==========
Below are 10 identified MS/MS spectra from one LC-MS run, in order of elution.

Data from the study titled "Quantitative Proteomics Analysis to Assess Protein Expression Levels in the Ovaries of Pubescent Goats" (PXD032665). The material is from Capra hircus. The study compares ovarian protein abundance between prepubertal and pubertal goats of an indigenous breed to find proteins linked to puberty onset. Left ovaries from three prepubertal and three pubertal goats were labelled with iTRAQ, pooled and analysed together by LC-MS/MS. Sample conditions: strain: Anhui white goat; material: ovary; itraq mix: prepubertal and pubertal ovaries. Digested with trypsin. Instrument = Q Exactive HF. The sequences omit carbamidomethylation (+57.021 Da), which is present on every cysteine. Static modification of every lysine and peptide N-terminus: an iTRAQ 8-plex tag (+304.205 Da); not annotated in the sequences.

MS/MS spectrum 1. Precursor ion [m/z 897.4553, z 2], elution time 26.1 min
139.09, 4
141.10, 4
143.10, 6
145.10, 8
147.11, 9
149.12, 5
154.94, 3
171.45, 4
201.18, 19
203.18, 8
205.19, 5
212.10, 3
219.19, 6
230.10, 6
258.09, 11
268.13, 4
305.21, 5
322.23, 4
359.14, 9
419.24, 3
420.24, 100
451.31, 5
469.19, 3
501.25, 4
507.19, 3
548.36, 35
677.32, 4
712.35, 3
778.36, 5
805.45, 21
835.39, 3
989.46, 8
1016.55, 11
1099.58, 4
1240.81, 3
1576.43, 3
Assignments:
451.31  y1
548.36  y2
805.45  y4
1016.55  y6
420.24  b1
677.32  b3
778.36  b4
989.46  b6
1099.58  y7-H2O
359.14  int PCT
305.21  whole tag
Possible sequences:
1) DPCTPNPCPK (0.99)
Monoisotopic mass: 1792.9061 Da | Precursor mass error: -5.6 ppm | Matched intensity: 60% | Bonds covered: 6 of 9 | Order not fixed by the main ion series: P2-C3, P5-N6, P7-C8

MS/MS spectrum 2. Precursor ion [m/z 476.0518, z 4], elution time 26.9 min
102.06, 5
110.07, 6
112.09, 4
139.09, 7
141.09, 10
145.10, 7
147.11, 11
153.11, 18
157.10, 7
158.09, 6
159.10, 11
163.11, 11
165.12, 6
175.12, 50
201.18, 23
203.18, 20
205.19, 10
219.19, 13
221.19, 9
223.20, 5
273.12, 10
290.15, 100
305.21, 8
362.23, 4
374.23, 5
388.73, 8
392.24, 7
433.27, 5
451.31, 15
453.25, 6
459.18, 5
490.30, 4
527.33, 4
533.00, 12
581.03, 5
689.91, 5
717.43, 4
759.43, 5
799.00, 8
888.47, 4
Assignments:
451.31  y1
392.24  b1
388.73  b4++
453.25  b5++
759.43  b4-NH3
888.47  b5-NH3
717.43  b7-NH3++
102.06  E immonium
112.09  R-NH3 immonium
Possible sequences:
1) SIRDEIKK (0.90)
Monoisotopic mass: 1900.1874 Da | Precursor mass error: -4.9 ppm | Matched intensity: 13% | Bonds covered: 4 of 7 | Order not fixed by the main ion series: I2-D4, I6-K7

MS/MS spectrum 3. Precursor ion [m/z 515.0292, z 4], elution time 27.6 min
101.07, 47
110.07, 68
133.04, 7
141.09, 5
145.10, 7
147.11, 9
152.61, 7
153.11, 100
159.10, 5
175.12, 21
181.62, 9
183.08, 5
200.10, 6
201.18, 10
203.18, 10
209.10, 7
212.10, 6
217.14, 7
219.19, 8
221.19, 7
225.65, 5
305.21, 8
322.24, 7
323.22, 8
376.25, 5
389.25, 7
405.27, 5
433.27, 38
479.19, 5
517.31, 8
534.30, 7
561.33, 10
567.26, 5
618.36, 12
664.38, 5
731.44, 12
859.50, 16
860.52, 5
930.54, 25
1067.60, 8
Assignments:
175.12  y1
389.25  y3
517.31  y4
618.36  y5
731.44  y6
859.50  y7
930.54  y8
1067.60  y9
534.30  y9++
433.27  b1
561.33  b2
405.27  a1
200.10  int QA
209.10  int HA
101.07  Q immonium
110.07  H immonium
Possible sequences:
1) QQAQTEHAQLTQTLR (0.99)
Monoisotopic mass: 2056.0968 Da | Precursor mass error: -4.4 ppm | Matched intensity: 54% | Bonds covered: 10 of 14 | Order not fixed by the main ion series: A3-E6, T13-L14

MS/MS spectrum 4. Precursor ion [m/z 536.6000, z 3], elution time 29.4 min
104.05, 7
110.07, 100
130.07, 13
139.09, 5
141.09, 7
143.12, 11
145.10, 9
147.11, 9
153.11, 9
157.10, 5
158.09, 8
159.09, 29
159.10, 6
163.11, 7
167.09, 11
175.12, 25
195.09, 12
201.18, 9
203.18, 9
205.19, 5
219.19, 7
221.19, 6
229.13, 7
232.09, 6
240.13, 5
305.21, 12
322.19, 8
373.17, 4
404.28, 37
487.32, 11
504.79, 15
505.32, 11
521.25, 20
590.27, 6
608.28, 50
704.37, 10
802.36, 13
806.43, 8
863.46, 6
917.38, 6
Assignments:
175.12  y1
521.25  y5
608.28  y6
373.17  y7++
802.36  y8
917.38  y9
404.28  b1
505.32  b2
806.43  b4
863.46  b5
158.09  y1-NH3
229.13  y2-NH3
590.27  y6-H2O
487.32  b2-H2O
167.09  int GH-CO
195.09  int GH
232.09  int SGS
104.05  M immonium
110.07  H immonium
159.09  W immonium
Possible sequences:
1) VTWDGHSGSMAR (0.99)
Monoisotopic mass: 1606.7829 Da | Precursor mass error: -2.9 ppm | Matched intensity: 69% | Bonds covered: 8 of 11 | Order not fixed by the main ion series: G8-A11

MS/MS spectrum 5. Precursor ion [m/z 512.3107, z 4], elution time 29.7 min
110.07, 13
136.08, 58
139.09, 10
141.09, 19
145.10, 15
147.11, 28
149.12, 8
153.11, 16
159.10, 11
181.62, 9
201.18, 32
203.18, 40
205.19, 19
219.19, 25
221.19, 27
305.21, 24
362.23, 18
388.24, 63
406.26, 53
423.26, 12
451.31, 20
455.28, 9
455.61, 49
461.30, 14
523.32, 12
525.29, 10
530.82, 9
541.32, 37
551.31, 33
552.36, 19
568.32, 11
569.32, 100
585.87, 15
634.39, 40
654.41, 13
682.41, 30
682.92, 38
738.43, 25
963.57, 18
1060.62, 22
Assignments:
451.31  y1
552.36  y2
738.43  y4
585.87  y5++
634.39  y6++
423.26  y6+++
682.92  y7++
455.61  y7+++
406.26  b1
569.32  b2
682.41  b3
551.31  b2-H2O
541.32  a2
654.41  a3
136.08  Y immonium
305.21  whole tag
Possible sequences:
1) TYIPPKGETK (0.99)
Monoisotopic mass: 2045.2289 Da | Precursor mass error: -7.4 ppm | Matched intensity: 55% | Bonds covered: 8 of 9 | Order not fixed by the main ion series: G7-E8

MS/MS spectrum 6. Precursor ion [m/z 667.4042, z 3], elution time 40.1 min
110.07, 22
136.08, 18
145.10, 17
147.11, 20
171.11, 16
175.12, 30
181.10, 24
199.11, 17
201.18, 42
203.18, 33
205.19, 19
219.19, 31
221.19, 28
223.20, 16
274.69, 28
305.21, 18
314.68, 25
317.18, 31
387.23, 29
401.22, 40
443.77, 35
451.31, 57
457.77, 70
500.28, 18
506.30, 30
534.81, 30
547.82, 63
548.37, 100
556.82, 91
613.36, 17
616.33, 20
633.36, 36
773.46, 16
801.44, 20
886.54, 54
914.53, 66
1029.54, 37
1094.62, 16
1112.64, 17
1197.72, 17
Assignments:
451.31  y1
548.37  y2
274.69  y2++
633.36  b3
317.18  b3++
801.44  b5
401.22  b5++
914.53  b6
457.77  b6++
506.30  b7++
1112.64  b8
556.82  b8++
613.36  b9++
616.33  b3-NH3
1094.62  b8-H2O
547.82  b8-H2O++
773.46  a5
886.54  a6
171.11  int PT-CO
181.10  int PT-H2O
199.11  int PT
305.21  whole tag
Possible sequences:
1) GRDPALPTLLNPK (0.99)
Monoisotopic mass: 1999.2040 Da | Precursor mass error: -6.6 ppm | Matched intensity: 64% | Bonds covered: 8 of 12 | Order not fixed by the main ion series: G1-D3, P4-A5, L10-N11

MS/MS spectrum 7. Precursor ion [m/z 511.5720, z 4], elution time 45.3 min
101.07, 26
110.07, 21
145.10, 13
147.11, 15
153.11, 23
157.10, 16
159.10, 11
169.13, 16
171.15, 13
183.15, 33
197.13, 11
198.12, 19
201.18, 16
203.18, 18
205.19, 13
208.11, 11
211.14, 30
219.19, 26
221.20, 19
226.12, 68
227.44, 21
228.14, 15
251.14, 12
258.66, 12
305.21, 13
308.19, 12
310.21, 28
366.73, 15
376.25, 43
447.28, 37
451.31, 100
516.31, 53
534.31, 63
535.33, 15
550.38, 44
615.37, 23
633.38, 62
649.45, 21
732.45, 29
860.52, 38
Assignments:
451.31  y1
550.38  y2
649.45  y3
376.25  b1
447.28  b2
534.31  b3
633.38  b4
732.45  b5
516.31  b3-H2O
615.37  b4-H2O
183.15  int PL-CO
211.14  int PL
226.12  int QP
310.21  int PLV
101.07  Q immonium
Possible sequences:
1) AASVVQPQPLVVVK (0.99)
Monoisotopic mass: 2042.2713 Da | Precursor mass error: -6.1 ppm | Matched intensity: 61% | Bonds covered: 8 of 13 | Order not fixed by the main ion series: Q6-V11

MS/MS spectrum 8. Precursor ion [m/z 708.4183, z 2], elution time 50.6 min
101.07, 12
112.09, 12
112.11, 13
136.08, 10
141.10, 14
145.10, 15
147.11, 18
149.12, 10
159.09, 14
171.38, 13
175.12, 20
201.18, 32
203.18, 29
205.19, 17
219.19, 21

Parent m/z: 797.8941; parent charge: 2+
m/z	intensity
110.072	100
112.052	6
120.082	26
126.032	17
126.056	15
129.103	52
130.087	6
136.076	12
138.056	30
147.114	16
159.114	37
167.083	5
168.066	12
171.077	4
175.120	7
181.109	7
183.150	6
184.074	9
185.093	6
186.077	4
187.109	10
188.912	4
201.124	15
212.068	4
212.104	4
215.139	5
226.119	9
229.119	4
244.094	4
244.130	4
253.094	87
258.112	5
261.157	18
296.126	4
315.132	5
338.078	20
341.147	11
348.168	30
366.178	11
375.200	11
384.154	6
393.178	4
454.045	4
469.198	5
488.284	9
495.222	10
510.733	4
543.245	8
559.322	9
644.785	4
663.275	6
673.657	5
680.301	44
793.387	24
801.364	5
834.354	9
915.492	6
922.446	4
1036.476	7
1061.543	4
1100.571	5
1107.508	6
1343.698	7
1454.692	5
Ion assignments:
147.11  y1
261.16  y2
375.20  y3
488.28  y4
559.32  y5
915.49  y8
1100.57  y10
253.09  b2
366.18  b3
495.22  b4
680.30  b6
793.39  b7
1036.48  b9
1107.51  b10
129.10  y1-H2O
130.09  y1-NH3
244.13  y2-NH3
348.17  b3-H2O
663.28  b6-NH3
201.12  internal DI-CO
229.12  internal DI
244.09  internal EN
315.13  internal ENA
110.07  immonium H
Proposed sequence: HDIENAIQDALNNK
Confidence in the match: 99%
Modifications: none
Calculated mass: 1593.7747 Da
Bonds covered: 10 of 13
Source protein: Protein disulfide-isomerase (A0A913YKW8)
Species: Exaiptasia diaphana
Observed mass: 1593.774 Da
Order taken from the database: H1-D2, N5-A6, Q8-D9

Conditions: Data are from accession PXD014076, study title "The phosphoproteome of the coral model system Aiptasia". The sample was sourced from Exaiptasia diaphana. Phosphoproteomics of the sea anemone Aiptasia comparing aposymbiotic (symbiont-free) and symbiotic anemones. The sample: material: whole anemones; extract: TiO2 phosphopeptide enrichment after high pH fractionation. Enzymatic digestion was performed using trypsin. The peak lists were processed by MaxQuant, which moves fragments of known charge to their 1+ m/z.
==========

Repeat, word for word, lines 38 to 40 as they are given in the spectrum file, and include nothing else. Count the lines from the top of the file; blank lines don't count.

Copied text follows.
1240.81, 3
1576.43, 3
Assignments: